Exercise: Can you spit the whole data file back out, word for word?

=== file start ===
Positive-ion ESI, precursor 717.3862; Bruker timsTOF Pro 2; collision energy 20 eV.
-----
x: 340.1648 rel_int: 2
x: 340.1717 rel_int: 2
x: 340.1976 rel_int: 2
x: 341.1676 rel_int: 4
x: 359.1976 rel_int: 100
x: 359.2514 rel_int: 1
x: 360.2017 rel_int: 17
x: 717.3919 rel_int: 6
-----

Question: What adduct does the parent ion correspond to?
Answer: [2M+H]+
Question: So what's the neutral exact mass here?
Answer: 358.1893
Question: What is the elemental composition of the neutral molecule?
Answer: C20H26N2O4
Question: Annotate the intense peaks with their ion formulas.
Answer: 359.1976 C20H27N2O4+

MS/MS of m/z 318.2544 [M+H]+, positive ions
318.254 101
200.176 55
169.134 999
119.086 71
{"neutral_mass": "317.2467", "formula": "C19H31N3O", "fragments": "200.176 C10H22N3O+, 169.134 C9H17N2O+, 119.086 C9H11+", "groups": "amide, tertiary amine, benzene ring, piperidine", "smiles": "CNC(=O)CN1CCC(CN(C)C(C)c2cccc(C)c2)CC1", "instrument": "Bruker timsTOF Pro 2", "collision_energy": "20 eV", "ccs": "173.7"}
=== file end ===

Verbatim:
Positive-ion ESI, precursor 717.3862; Bruker timsTOF Pro 2; collision energy 20 eV.
-----
x: 340.1648 rel_int: 2
x: 340.1717 rel_int: 2
x: 340.1976 rel_int: 2
x: 341.1676 rel_int: 4
x: 359.1976 rel_int: 100
x: 359.2514 rel_int: 1
x: 360.2017 rel_int: 17
x: 717.3919 rel_int: 6
-----

Question: What adduct does the parent ion correspond to?
Answer: [2M+H]+
Question: So what's the neutral exact mass here?
Answer: 358.1893
Question: What is the elemental composition of the neutral molecule?
Answer: C20H26N2O4
Question: Annotate the intense peaks with their ion formulas.
Answer: 359.1976 C20H27N2O4+

MS/MS of m/z 318.2544 [M+H]+, positive ions
318.254 101
200.176 55
169.134 999
119.086 71
{"neutral_mass": "317.2467", "formula": "C19H31N3O", "fragments": "200.176 C10H22N3O+, 169.134 C9H17N2O+, 119.086 C9H11+", "groups": "amide, tertiary amine, benzene ring, piperidine", "smiles": "CNC(=O)CN1CCC(CN(C)C(C)c2cccc(C)c2)CC1", "instrument": "Bruker timsTOF Pro 2", "collision_energy": "20 eV", "ccs": "173.7"}